It took four years of solid research and writing to produce The Battle of the Sexes in Science Fiction. I wrote it as my PhD thesis so much of that research and writing was funded by the Australian government’s Postgraduate Award scheme as well as the University of Sydney’s funding for overseas conferences and research. Then there was the informal funding provided by my parents, John Bern and Jan Larbalestier, and my boyfriend at the time, Geoff Horne (for which eternal thanks!). Not to mention the part-time and casual work I did as a tutor, a researcher, and IT support.
Serious research requires ridiculous amounts of time and money even in the humanities where researchers (mostly—but think of archeologists) don’t require fancy equipment. I have no idea how scientists, engineers and the like manage. In addition to the funding I received I was also helped by a huge number of people in Australia, Canada, the United Kingdom and the United States of America: librarians (I love librarians), professional and amateur scholars, people in the science fiction community, my family and friends. So many people that the acknowledgements for Battle take up five whole pages!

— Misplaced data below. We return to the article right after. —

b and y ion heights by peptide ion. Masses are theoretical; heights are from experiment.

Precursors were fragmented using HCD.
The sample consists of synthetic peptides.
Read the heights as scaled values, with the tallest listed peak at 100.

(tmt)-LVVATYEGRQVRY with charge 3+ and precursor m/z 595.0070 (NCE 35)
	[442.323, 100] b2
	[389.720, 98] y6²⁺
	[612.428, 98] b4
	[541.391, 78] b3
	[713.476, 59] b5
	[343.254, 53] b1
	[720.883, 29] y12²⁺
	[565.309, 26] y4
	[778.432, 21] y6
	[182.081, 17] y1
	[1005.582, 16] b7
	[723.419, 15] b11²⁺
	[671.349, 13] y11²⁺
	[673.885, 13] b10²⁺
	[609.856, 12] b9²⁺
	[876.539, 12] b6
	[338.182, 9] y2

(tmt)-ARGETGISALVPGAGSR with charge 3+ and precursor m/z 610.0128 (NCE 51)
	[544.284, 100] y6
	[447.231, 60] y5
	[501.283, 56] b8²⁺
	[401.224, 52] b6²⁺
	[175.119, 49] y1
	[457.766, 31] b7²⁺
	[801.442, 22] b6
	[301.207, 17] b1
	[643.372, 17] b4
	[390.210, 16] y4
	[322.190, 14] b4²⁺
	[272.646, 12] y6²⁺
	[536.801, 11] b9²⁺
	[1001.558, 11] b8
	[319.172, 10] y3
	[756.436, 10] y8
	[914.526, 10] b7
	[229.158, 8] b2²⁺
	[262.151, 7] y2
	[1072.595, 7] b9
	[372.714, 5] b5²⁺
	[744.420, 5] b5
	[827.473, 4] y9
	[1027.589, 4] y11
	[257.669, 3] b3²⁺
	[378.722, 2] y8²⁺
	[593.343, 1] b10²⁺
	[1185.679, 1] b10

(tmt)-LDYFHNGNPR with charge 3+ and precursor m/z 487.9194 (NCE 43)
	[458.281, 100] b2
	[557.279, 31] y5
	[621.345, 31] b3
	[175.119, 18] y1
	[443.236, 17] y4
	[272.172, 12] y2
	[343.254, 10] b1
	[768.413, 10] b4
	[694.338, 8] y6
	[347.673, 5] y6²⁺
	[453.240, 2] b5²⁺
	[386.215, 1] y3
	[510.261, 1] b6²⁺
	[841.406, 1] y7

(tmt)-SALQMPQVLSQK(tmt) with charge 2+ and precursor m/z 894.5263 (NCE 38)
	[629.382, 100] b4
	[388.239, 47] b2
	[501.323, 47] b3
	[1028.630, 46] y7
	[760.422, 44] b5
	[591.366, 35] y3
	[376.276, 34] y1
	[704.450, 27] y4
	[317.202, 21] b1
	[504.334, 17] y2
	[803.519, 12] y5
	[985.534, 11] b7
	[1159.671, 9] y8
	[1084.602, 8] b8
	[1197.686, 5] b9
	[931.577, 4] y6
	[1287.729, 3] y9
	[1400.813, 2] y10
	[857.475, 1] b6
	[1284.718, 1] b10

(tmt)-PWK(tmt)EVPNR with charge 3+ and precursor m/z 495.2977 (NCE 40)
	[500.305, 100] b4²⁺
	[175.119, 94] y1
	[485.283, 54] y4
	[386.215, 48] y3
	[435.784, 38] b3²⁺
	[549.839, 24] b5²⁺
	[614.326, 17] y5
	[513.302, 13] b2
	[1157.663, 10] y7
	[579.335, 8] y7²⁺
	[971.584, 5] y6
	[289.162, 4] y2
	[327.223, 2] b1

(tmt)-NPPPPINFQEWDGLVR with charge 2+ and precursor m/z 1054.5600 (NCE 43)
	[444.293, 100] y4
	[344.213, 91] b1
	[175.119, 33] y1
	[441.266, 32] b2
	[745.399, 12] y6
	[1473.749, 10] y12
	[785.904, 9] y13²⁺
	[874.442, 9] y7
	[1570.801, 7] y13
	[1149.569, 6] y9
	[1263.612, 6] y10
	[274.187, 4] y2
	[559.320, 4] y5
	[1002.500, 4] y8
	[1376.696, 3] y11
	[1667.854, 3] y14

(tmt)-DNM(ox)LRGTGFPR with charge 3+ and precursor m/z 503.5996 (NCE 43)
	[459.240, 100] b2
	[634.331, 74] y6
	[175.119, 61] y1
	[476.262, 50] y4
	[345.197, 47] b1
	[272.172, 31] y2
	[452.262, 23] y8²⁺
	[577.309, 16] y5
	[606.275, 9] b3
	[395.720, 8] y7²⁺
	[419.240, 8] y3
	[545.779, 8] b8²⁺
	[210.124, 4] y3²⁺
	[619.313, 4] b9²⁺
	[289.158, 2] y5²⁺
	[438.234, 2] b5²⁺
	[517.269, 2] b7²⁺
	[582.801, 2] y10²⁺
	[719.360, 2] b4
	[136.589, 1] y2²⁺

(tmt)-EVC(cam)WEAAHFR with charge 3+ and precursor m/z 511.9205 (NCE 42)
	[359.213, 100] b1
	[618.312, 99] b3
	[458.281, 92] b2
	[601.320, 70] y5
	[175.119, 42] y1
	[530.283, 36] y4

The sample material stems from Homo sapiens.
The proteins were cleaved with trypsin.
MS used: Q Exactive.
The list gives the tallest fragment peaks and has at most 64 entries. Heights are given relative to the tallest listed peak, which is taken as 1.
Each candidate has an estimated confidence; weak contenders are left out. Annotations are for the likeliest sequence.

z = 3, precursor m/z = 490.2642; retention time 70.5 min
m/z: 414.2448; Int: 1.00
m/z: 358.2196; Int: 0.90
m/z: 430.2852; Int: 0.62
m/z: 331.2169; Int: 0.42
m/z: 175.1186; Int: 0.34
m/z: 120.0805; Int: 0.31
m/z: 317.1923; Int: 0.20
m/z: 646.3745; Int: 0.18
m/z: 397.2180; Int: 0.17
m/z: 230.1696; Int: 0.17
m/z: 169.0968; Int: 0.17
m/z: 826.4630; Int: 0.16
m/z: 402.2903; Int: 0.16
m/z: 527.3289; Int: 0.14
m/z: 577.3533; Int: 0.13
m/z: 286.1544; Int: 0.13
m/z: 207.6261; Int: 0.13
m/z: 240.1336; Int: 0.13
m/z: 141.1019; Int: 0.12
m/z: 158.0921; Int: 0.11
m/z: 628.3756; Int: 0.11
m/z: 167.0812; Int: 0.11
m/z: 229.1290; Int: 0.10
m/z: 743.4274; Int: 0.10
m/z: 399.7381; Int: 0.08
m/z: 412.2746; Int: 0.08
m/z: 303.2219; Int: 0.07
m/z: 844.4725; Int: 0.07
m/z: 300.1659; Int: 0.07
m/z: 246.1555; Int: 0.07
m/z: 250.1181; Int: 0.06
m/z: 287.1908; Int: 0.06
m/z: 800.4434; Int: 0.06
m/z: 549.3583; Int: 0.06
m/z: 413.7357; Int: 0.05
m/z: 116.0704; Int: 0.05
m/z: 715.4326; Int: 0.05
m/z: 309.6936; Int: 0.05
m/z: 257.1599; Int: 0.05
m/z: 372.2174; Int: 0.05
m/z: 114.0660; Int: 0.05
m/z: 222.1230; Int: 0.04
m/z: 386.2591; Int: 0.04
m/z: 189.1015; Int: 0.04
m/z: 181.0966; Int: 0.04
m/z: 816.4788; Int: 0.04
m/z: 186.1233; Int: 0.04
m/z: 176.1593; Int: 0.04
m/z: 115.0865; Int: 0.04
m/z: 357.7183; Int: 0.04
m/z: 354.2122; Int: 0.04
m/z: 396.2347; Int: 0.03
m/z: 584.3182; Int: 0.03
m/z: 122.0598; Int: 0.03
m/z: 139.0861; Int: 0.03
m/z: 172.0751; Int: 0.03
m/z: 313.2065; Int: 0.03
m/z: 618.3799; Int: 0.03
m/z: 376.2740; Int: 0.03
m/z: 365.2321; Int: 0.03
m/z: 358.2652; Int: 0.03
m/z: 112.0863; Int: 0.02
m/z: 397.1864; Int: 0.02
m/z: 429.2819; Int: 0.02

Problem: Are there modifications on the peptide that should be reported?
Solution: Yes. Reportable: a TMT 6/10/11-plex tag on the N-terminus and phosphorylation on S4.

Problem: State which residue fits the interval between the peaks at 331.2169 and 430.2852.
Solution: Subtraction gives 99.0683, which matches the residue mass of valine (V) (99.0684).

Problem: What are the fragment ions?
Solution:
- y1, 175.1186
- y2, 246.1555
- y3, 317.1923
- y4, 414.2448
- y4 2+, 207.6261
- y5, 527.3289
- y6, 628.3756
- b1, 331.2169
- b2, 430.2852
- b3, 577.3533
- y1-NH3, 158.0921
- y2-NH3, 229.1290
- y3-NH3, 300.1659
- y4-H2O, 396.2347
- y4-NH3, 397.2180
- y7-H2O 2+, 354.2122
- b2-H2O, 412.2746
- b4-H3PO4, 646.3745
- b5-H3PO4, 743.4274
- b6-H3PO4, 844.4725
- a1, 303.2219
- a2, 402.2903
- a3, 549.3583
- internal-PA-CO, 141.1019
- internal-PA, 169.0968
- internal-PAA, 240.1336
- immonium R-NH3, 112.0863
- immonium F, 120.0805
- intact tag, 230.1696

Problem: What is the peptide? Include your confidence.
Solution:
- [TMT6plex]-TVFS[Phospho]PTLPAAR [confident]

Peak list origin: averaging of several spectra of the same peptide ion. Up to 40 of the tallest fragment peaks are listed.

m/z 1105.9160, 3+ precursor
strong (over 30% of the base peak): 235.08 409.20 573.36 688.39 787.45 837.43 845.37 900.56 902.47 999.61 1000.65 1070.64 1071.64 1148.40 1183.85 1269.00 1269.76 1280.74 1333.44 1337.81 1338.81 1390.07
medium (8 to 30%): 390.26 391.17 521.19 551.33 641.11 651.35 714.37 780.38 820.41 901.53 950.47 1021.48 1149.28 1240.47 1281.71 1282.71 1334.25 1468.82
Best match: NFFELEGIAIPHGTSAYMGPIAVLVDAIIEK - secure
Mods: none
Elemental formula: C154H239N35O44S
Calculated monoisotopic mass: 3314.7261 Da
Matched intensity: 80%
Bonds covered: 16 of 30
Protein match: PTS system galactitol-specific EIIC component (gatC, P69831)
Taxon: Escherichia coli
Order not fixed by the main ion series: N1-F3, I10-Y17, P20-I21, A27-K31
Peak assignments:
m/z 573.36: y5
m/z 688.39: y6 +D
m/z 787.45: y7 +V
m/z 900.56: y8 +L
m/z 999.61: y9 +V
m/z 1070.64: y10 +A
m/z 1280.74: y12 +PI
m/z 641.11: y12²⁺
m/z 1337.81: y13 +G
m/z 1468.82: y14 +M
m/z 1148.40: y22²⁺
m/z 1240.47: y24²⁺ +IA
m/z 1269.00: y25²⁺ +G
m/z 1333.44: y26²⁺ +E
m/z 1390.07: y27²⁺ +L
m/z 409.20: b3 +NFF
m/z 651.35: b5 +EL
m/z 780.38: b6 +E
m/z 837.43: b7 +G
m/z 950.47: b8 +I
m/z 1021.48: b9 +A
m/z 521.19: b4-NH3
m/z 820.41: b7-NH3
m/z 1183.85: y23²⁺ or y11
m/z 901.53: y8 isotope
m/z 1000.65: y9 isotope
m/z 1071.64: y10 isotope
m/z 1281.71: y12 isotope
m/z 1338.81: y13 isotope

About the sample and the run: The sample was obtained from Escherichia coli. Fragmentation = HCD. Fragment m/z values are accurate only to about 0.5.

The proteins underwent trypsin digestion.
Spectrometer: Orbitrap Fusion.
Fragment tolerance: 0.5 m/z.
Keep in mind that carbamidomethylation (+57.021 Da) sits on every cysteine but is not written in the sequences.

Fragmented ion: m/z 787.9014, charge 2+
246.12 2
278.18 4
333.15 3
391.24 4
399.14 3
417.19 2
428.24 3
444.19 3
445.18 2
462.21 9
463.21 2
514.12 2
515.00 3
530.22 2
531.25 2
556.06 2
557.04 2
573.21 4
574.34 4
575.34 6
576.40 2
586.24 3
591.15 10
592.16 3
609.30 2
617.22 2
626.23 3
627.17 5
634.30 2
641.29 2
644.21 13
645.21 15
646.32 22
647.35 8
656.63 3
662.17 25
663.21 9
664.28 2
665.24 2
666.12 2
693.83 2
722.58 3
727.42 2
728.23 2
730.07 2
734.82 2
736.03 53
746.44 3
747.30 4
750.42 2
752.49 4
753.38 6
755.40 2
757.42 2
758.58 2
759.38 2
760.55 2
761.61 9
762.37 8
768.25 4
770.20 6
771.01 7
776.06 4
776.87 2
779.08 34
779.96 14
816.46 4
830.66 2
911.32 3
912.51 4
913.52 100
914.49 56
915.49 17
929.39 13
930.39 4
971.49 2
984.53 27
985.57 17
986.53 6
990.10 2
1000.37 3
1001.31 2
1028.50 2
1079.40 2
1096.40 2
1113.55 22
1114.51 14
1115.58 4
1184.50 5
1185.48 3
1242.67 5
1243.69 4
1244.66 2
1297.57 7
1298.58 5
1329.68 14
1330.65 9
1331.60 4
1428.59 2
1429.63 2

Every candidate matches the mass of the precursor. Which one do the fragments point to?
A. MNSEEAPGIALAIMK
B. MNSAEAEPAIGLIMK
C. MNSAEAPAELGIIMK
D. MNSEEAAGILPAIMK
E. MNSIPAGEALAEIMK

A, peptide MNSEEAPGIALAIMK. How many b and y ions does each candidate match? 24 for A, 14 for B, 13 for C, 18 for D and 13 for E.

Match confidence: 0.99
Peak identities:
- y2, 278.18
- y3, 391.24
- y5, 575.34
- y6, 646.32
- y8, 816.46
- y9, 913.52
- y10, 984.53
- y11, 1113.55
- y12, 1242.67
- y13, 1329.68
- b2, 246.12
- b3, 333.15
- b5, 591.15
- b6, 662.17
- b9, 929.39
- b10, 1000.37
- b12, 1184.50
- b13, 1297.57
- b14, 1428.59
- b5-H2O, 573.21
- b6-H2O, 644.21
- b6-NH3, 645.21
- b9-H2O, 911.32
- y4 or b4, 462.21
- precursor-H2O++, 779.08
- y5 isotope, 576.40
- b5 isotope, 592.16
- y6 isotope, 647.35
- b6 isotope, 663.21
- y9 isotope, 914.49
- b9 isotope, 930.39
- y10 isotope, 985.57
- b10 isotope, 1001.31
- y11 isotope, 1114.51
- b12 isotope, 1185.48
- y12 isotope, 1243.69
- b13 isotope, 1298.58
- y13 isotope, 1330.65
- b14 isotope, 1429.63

Below is a link to a talk I gave in 2002 which reveals the true story of researching and writing The Battle of the Sexes in Science Fiction: the nightmare of picking a PhD topic (for any editors who read this account—I’m very happy to write books on rejected topics for shut-up or above amounts of money), the horror of international air travel and attending science fiction conventions, the gruelling hours hunched over mouldering science fiction magazines and fanzines, fearing at every minute that someone else had come up with the exact same idea and was going to publish first. Read on, but remember it is not for the faint of heart.
In the essay I refer to a book I was working on at the time about the New York Futurians and Judith Merril. A book I was unable to complete because my funding ran out. I have reams of material and have even written a proposal and the first few chapters. As soon as I can afford to I plan to finish it. Like I said, research is an expensive proposition! Any editors out there: scads of dosh will tempt me into finishing it sooner rather than later.